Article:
The theme of the event was “birthday”. For those unfamiliar with Women of Letters, the concept is that a group of women – usually writers, actors, musicians or other well known women – are asked to write and read aloud a letter to a particular theme. This session was linked to the Queensland Writers Festival, so all five of the women on the panel were writers. For some reason, four of the five women (with the exception of the stunning Tara Moss) chose to write letters to their children. (I guess the connection between “birthday” and “my child” is normal for parents?) So, unexpectedly, the theme really became one about parenthood and kids. Now how I feel about having kids is the subject of another post, but what I’d like to focus on in this post are the other kids that popped up frequently in the letters – the writers themselves as children.
Some of the women related stories about their childhood, about how their children are similar to or different from how they were. They spoke about how writing had always been important to them, even when they were very young. Kate Forsyth had even found a letter that she’d written at 15 years old, addressed to her future self. In that letter she confided her dreams of becoming a writer. No, not dreams. Her conviction that she would be a writer someday. (And it should be said that even at 15 she wrote better than I – and I daresay many other people – do).
I felt kinda funny when they were telling these stories. Because I was that child too.
As a child, I wanted nothing more than to read and write. I devoured books like there was no tomorrow. I fancied myself to be like Roald Dahl’s Matilda (what childhood ego!), or maybe like Jo from Little Women, though I didn’t quite have her tomboy spunk. (In reality, I was probably always more like Meg – eager to fit in, to be liked). I knew I was going to be a writer when I grew up, and everyone around me did too. Even my parents bought into the myth – collecting and recounting stories that fed back into my sense of who I was, supporting and inflating it. Like how even as a baby, my Mum could plonk me down on a rug with some picture books, and I’d happily sit there for hours, immersed, my little hands turning leaf after leaf.
My Mum’s favourite story, though, was about my first week in Grade 3, as relayed to her by my Grade 3 teacher…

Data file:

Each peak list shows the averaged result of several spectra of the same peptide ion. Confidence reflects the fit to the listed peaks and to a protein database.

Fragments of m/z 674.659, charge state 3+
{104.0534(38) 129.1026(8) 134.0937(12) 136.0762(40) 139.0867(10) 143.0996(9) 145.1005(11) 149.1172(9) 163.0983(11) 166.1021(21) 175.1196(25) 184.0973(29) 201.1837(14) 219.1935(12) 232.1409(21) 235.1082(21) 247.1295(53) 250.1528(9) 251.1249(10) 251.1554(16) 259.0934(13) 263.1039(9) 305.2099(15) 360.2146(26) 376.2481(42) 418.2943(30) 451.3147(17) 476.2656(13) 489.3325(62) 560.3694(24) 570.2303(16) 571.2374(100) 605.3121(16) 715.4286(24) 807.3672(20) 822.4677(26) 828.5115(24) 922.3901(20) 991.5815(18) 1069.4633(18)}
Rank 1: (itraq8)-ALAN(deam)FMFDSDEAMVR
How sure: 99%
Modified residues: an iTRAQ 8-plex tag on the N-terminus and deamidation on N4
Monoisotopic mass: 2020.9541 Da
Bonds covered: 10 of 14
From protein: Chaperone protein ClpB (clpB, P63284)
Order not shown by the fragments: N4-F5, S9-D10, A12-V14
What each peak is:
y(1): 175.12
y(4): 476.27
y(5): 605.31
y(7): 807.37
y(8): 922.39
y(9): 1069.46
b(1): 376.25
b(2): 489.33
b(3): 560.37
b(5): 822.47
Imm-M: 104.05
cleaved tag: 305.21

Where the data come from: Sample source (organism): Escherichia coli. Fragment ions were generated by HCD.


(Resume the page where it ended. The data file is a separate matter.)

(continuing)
In the first week of Grade 3, our teacher set us an assignment: to write a story about what we had done over our holidays. It was a test, in a way, to gauge our abilities. At the end of the week, when the stories were due, I asked her for an extension. I hadn’t quite finished. And because she was a kind soul, she gave it to me. She thought I was having some trouble with the assignment, you see. She thought I might have been a little bit slow. And the end of the second week, I handed her a veritable volume of paper. The other students had written one page anecdotes; I’d written a novella.
This was my legend. All signs pointed to a future where I was a writer. Not just on a blog, but professionally. There was no way it could not happen.
Once upon time there was a child who was going to be a writer. And then she grew up and became…a lawyer.
Yes, it’s true. And to be perfectly honest, I’m not exactly sure what happened along the way to get from there to here. Somewhere along the way I failed to make the transition to “adult” writing. I went through all the early stages. As a kid I wrote countless fantasy and magic-based stories, I went through my detective-story and thriller writing stages, and as an adolescent I wrote a lot of stories about love – usually unrequited – and slathered them in a good deal of angst. But after that? I had no stories. Nothing to tell.
Just to be clear – I’m not saying, “I don’t know what went wrong”, because nothing did go wrong. I’m happy where I am today. I have no regrets. I work as a legal academic, and I love my job. I think I’m extremely lucky to have a job that continuously challenges and interests me, that takes me to incredible places and introduces me to amazing people. And in a way, my present – this present – was always visible in my past as well. I was always equally enamoured with universities and knowledge, with teaching and learning, with libraries and shaded courtyards. This was as much my destiny as anything.
But I do wonder sometimes. I wonder what the child me would think if she met this adult version of me. Would she feel cheated? I wonder what the alternative realities of my life would be, if I’d been more tenacious with my writing, if I’d taken Frost’s “other road”.
Then I saw, on Little Things & Curiosities, this quote:
When we’re young, we stifle many possible selves to channel our energy into one, but the others can probably never be fully smothered. They merely wait for a trigger to revive. That can be a new place, a new person, or, most powerfully, both.
- Eve Fairbanks
And I knew that it was right. That there was a child inside me somewhere, and that she was a writer. And that she will be with me always. Now, quietly; but someday, maybe not.